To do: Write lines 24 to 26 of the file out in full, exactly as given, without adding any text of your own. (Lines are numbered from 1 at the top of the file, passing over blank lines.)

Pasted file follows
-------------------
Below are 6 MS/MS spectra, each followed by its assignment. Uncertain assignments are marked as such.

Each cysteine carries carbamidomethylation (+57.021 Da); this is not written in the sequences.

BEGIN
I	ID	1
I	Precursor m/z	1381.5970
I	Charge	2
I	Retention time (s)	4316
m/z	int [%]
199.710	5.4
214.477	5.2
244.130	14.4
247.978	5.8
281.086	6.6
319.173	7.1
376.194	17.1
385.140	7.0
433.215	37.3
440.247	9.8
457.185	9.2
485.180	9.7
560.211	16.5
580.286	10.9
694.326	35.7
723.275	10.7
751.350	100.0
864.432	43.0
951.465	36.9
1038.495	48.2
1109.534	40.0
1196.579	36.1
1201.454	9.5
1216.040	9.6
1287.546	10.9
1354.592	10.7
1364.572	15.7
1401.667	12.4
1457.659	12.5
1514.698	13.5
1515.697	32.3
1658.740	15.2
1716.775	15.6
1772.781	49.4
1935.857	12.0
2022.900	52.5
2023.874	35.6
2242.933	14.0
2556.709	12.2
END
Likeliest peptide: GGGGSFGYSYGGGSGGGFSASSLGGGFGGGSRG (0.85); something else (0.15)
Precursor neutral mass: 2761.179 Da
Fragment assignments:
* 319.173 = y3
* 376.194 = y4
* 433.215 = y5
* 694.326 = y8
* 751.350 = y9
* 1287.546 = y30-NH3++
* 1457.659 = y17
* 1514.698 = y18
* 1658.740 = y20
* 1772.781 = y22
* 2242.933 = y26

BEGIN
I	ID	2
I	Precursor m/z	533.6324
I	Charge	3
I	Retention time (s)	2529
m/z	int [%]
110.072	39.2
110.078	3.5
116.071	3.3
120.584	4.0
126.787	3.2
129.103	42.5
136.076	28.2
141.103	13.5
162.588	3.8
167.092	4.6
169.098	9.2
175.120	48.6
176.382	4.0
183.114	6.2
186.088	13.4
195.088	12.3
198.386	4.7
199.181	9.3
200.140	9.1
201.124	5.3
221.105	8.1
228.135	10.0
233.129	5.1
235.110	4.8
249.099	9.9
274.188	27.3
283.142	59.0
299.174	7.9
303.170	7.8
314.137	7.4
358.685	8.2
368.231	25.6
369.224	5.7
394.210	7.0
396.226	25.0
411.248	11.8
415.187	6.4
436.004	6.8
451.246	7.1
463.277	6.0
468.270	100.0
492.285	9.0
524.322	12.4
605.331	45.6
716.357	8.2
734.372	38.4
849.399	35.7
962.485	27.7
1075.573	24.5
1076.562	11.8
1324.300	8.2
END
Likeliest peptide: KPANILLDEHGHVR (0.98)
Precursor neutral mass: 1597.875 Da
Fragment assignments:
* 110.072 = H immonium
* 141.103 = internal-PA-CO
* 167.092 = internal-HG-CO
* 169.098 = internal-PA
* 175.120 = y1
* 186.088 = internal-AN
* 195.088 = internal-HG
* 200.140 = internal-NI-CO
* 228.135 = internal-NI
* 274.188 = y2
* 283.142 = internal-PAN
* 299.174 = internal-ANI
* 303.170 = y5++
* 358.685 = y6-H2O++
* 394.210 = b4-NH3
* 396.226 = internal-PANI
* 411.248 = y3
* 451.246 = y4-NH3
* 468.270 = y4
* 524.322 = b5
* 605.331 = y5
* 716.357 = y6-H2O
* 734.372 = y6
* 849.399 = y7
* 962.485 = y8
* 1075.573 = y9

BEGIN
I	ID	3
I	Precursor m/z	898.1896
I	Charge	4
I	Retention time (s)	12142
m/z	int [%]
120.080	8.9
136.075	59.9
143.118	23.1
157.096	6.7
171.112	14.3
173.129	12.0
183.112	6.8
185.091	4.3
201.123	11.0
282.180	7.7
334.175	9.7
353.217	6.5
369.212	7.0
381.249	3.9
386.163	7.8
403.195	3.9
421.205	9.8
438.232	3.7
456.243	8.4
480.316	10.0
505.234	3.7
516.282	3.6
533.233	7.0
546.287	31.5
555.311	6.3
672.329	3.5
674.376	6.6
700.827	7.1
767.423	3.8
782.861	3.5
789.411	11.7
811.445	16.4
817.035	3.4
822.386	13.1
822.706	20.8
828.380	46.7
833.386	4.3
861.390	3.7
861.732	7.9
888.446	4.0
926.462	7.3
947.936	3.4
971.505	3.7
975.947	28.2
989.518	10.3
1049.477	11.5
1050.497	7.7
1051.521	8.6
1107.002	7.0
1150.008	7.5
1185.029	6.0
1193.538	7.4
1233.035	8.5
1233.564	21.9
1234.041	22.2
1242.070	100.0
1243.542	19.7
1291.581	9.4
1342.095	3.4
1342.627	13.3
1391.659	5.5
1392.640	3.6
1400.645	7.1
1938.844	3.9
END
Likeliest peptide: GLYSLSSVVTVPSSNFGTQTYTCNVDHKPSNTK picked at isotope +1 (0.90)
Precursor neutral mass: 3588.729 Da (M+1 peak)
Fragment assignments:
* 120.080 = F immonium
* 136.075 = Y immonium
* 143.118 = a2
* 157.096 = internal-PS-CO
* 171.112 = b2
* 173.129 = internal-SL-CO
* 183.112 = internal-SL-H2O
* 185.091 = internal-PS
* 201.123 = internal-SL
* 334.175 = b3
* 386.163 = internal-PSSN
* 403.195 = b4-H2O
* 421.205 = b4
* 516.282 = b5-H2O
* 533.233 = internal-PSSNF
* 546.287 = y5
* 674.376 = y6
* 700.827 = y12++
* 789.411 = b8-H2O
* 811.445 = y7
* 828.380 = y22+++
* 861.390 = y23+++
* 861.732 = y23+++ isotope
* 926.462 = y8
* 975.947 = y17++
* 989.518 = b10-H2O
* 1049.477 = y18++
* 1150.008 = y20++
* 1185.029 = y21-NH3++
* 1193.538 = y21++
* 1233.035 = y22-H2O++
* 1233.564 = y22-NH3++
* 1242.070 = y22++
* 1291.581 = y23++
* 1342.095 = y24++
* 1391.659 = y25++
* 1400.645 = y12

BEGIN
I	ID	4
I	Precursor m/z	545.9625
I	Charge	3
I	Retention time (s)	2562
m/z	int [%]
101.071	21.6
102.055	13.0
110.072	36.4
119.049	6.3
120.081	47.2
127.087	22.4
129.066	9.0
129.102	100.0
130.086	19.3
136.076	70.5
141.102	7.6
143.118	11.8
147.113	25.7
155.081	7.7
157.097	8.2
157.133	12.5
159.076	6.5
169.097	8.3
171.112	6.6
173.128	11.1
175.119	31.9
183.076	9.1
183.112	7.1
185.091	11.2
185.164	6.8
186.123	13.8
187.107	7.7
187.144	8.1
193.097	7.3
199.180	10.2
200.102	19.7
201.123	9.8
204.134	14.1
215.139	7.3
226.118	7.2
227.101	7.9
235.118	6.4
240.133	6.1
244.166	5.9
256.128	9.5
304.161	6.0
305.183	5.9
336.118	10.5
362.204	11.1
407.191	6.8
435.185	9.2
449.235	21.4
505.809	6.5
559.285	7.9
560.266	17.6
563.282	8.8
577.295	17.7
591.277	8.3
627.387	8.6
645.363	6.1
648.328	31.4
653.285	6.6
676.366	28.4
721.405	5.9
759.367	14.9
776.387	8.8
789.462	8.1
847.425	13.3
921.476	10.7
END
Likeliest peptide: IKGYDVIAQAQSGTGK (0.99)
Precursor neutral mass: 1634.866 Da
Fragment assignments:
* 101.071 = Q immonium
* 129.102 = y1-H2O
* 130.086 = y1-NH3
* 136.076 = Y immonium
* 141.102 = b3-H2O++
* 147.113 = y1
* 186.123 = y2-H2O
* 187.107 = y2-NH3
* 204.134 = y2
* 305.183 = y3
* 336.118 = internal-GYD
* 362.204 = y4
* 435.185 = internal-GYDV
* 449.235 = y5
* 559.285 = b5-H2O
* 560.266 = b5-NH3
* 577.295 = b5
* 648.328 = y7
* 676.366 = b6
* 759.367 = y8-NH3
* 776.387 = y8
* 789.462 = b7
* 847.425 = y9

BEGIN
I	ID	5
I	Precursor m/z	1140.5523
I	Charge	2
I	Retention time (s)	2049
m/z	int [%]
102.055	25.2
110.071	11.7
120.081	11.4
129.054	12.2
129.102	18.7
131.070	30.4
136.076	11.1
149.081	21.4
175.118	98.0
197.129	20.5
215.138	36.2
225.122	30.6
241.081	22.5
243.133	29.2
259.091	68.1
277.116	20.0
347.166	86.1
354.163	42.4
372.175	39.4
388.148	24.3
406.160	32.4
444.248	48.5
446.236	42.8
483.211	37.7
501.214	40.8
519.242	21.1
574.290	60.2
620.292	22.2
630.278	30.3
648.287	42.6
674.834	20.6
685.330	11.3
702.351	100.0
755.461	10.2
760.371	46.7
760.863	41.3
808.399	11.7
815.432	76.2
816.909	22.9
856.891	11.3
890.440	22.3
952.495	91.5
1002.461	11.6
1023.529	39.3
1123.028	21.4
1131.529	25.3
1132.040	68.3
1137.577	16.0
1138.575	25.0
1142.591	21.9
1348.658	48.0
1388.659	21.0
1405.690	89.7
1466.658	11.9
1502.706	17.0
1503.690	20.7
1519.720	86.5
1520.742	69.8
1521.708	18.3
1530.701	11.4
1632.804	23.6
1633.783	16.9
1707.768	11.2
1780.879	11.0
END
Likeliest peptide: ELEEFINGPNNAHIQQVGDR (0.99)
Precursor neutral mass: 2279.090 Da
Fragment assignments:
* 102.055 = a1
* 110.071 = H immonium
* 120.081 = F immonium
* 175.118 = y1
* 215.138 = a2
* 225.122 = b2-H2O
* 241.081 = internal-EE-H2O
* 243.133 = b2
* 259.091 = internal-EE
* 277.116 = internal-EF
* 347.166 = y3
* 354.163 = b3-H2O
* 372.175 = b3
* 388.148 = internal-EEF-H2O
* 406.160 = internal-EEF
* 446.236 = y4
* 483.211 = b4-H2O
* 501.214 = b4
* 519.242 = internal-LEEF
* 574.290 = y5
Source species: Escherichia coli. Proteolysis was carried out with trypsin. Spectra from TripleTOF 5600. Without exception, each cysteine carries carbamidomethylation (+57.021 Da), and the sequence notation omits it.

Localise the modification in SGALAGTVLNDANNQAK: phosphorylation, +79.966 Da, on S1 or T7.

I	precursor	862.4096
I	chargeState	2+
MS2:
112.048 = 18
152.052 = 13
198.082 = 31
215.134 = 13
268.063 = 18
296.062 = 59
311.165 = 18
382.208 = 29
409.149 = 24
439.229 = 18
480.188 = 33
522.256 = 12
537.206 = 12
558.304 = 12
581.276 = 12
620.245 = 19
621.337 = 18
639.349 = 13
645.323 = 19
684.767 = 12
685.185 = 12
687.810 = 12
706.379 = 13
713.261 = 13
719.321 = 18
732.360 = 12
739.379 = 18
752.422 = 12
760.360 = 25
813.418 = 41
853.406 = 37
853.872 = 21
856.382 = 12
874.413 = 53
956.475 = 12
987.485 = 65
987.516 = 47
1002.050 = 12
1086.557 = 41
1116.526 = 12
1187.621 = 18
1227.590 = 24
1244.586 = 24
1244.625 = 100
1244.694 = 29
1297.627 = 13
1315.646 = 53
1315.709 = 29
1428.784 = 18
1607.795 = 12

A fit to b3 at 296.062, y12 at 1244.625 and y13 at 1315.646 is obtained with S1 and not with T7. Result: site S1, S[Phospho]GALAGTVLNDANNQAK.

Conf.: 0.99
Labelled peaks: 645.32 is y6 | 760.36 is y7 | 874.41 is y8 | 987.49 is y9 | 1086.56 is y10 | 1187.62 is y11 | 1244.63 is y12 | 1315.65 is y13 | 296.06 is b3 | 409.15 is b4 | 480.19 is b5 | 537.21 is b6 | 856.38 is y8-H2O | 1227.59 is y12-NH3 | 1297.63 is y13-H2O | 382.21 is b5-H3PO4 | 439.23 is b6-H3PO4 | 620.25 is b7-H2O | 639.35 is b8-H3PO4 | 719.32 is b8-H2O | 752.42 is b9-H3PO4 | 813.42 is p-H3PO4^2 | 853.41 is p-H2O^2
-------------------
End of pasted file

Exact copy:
723.275	10.7
751.350	100.0
864.432	43.0